- Handlebars not only turned but also twisted downwards in stem so that the levers are sheltered – essential if you have dual controls (easy to break, hard to replace).
- This exposes bar-end controls, though, here protected by pieces of PVC waste pipe jammed on the ends of the bars.
- Rear mech unscrewed from its frame-end ‘hanger’, tethered by a zip tie to the chainstay, so they can’t bend it or the hanger.
- Bike computer mount removed from exposed top of bar, tethered to a brake cable below, and bell rotated under the bar
- Bottles in their cages strapped to the frame with PVC tape, to protect cages and save space in luggage. Pump may be attached likewise, but risk of theft if visible in poly bag or denting if metal.
- Front mudguard stays with safety-release fittings (plastic, easily broken) detached from dropouts and tethered with PVC tape instead.
- Exposed rear lamp should be removed from mudguard, which should be adjusted down against tyre at this point to avoid damage when it is forced down later!
- Saddle cover fitted.
If you’re bothered about scratching the frame, the best way to protect against that is lengths of foam pipe lagging – available from any DIY shop. Bubble wrap is good for components. If your bike has disc brakes it is advisable to remove the discs and pack them elsewhere, for example in the back of a pannier – but not the one you plan to carry into the cabin!
When the check-in staff go to place flight labels on the packed bike, either pierce the plastic so they can loop it around the top-tube (crossbar) or handlebar (closer to the stem than the brake lever, so that stops it sliding off) or a wheel (if the gap between spokes is wide enough).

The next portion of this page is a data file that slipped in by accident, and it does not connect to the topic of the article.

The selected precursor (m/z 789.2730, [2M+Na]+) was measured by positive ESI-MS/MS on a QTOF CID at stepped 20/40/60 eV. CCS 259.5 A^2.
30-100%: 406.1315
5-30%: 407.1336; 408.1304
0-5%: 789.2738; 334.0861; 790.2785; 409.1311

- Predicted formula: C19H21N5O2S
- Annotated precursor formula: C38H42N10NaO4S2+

Or – which they are likely to prefer nowadays – stick the whole long label on the right side of the packed bike. That’s the side with all the sticking-out things: the gears, the removed front wheel, the turned handlebars.
If you’ve used a proprietary fabric bike bag, where you can’t see the bike, try to remember – or tell by feel – which side of the frame all those sticking-out things are and try to get the label attached to a bag handle on that side.
Then, when you take the packed bike to the out-of-gauge luggage conveyor, you can easily ensure that it’s laid onto the belt left (smoother) side downwards, which the staff will probably want to do anyway because that way the label on the right side can be scanned more easily.
This is not really necessary with bicycle tyres, since the maximum possible reduction in external pressure (about 10psi) has the same effect as that much extra inside the tyre at ground level. Bicycle tyres are designed to stand way more than that. And even if one should blow off, it won’t contain enough air to damage anything apart from its own inner tube.